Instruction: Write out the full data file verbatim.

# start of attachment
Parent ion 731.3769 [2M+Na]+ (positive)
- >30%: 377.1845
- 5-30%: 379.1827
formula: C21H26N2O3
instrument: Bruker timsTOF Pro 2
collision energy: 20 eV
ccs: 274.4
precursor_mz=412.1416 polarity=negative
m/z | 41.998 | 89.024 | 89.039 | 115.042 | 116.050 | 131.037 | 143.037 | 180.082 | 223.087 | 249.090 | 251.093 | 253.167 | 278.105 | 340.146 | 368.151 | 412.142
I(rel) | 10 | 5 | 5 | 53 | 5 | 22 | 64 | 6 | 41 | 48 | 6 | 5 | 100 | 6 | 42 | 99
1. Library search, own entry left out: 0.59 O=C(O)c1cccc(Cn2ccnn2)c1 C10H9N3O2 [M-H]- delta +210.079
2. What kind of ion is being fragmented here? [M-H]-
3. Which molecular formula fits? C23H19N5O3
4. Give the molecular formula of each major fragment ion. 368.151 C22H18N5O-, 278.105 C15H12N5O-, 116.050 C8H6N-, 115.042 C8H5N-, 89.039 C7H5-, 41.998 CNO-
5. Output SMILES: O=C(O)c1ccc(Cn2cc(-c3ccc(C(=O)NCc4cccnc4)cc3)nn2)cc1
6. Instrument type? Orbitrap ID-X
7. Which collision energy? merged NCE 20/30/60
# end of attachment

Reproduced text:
Parent ion 731.3769 [2M+Na]+ (positive)
- >30%: 377.1845
- 5-30%: 379.1827
formula: C21H26N2O3
instrument: Bruker timsTOF Pro 2
collision energy: 20 eV
ccs: 274.4
precursor_mz=412.1416 polarity=negative
m/z | 41.998 | 89.024 | 89.039 | 115.042 | 116.050 | 131.037 | 143.037 | 180.082 | 223.087 | 249.090 | 251.093 | 253.167 | 278.105 | 340.146 | 368.151 | 412.142
I(rel) | 10 | 5 | 5 | 53 | 5 | 22 | 64 | 6 | 41 | 48 | 6 | 5 | 100 | 6 | 42 | 99
1. Library search, own entry left out: 0.59 O=C(O)c1cccc(Cn2ccnn2)c1 C10H9N3O2 [M-H]- delta +210.079
2. What kind of ion is being fragmented here? [M-H]-
3. Which molecular formula fits? C23H19N5O3
4. Give the molecular formula of each major fragment ion. 368.151 C22H18N5O-, 278.105 C15H12N5O-, 116.050 C8H6N-, 115.042 C8H5N-, 89.039 C7H5-, 41.998 CNO-
5. Output SMILES: O=C(O)c1ccc(Cn2cc(-c3ccc(C(=O)NCc4cccnc4)cc3)nn2)cc1
6. Instrument type? Orbitrap ID-X
7. Which collision energy? merged NCE 20/30/60